Unfortunately, such clear evidence of period manufacture cannot be found for the vast majority of insignia. Consequently, an analysis of ?style?, manufacturing technique, materials utilized, and period photographs is the only means available to ?authenticate? such insignia. The author has spent considerable effort doing just that, and just such analysis is the basis upon which this essay is built.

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Third Reich Period German Police Sleeve Eagles

An Analysis of Manufacturer?s Pattern Variations

In recent years the collecting of Third Reich period German police insignia, particularly sleeve eagles, has become increasingly popular. With this increase in interest, the prices of such relics has risen dramatically, as has the number of counterfeits and reproductions for sale in the marketplace. Because of this, a careful study of the know authentic eagle patterns and designs, as well as an examination of the recognized forgeries has become increasingly important to the serious collector of such items.

To begin with, it is important to recognize that there are many, many variations and patterns of authentic police eagles. Whereas the military and political insignia produced during the Third Reich period was closely controlled and regulated by the various military clothing depots and the Reich Supply Ministry ( RZM), police insignia were produced locally by countless firms following sometimes rather vague specification issued by the central police authorities. Consequently, there are potentially hundreds of authentic variations in police sleeve eagles. Obviously the vast majority of sleeve insignia were produced in great number by the larger, centralized firms. They are the most commonly encountered patterns and are well recognized by collectors. It is important to remember , however; that many small town tailors also produced insignia of which perhaps only a few have survived. These ?unknown? pattern eagles are none the less authentic than the more often encountered patterns, and care must be taken when dismissing a sleeve eagle as a reproduction based solely on whether or not it is of a recognizable design or pattern.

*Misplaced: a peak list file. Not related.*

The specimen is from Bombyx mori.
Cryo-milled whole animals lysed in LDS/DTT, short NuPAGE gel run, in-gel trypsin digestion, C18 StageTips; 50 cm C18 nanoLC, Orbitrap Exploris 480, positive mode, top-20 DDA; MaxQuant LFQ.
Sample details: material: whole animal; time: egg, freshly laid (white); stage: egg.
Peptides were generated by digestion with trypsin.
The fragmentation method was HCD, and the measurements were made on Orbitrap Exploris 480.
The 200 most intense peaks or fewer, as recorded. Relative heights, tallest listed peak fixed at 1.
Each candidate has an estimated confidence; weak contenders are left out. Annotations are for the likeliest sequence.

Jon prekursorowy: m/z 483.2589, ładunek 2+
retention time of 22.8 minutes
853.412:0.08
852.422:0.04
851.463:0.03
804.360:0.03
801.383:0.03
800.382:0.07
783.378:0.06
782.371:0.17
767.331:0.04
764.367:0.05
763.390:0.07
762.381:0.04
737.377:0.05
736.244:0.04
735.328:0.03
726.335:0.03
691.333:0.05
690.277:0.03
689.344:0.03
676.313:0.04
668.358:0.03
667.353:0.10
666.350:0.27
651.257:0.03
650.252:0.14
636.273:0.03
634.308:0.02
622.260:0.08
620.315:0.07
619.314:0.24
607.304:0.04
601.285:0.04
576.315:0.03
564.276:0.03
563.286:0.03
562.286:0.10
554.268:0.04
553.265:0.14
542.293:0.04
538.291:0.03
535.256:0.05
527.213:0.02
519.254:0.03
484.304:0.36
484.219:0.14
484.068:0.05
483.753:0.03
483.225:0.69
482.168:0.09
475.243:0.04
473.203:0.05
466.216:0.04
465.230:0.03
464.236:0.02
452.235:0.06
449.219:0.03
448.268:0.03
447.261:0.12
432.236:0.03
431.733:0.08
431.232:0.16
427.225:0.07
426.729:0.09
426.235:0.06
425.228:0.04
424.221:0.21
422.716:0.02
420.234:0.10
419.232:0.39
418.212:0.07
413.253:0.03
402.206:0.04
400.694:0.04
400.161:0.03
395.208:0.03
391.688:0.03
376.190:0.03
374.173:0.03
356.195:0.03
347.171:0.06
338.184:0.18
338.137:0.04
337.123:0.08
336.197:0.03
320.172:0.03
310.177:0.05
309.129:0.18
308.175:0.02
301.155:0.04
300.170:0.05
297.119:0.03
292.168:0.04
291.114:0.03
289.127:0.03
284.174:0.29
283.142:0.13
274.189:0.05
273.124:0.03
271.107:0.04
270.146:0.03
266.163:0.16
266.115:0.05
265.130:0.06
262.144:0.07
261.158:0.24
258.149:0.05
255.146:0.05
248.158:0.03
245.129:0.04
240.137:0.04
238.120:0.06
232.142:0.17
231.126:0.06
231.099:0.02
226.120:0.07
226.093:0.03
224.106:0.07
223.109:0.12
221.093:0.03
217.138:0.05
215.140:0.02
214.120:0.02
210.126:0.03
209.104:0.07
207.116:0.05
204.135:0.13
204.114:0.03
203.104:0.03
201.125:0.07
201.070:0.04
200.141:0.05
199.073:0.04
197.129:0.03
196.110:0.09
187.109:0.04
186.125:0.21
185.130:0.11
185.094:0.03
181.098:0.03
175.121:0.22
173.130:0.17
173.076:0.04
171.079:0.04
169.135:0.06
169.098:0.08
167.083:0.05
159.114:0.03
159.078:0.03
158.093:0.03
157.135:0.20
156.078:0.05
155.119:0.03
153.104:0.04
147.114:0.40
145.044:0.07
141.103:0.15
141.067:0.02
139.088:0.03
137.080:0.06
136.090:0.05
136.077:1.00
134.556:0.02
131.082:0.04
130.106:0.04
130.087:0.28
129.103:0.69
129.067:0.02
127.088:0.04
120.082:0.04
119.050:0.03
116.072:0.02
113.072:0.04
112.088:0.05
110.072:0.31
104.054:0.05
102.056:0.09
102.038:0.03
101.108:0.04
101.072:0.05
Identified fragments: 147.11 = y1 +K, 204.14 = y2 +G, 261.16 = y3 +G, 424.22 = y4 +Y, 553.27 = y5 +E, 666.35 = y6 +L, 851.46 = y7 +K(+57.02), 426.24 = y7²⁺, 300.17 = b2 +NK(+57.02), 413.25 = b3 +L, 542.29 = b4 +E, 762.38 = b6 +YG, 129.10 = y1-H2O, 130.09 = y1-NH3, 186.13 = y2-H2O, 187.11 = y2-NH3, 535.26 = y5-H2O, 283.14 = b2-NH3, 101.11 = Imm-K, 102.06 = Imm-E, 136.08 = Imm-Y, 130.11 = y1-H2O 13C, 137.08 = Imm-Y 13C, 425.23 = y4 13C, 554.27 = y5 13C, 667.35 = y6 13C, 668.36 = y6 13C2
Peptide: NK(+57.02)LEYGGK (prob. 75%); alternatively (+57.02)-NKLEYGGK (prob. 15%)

In the early years, all police sleeve eagles were embroidered, later they were machine woven. Officer?s eagles were hand embroidered in bullion thread. Enlisted ranks eagles were machine embroidered, either as one off pieces by an operator following a basic chalked down ?pattern? or by sophisticated for their time repeating embroiders following standard pattern ?data? punched into cards which were ?read? by the machines. Obviously the hand produced eagles vary widely. Even eagles produced by the same hand are rarely ?identical?, but show slight variations pointing to their small one off production. The machine read period eagles are always exactly the same, and the patterns are faithfully reproduced. Reproductions are likewise always exactly the same as they are produced on modern computer assisted embroidery machines which always turn out identical products. This makes them easier to recognize, once criteria have been established to identify them as reproductions.